January usually gives lamb consumption a boost

lamb meat

Demand for Australian lamb has been consistently growing in export markets for over ten years now, but the domestic market is still vitally important. The annual Meat & Livestock Australia (MLA) advert has recently been released, and it has helped lamb demand, at least in January.

Growing lamb export markets has meant higher prices for Australian lamb producers, but it has also seen domestic consumption fall.  Figure 1 shows that since 2006 the share of Australian lamb consumed domestically has fallen from 56% to plateau at around 33% over the last three years.

In the late noughties and up until 2015, it was the Middle East that was snaring Australian lamb at the cost of the domestic consumer. China joined in after 2010, and has continued to grow its share, while the US share has been growing since 2014.  Over the last four years the Middle East has missed out, and China has steadied.

Figure 2 shows that domestic lamb consumption didn’t actually lose volume for much of the past 15 years.  The growing export demand was largely matched by rising production up until 2016.  Some drought-induced falls in lamb production, combined with continued export growth, saw local lamb consumption fall in absolute terms.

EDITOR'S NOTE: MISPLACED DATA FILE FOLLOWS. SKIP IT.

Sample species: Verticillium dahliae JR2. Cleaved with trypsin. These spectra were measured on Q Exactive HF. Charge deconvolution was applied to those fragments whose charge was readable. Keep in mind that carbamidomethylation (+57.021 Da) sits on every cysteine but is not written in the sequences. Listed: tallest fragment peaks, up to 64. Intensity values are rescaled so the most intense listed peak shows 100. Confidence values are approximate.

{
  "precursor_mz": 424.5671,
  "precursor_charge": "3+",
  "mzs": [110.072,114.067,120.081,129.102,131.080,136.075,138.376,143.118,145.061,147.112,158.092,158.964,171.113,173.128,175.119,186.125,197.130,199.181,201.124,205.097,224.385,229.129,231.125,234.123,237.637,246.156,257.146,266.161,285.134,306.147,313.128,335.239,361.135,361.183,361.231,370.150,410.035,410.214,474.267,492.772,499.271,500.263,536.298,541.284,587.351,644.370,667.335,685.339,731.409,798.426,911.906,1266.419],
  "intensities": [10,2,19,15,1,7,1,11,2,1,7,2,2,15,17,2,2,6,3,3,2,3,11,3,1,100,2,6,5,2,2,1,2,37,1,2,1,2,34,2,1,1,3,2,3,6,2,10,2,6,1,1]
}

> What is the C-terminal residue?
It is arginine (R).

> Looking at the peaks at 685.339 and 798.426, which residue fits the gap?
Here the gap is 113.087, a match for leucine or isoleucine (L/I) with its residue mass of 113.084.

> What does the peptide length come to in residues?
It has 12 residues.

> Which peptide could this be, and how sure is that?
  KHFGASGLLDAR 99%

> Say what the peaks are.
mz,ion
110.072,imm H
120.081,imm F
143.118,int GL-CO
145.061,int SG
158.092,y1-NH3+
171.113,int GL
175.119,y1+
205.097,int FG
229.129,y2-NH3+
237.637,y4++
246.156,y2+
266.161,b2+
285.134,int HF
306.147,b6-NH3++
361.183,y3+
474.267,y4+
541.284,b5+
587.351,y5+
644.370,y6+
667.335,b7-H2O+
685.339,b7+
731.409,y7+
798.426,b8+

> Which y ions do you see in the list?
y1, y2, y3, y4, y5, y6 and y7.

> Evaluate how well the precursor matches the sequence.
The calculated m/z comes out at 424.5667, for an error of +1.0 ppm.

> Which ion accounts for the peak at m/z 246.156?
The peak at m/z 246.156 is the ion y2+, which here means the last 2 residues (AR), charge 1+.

The higher retail price is likely to have seen lamb lose some ground to chicken and pork.  MLA are estimating annual per capita lamb consumption last year at 6.5 kilograms per head.  In just 2015, Australian’s consumed 9.7 kilograms.

Sadly, with the Australian Bureau of Statistics (ABS) no longer reporting lamb slaughter and production monthly we can’t measure domestic demand on a monthly level.  For the five years to 2020 however, we can see that lamb demand was higher in January.  Figure 3 shows that January was the largest month for domestic consumption, as measured by production minus exports. 

What does it mean?

It is an unfortunate time for Covid driven processor slowdowns, with January usually the strongest demand month for lamb at a domestic level. In the past, we have seen price spikes in January, but processing bottlenecks are unlikely to see that this year.

The domestic lamb market remains extremely important for lamb producers, and the fact that consumption has fallen in the last three years means there might be an opportunity for growth. This might help soften price falls as the increasing flock see growing lamb supply.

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Key Points

  • Growing export demand and falling supply has seen domestic consumption fall.
  • January is usually the strongest month for domestic lamb demand, but it will be curtailed this year.
  • There is room for growth in the domestic market, which will hopefully support prices.

Click on figure to expand

Click on figure to expand

Click on figure to expand

Data sources:  IMLA, ABS, DAWE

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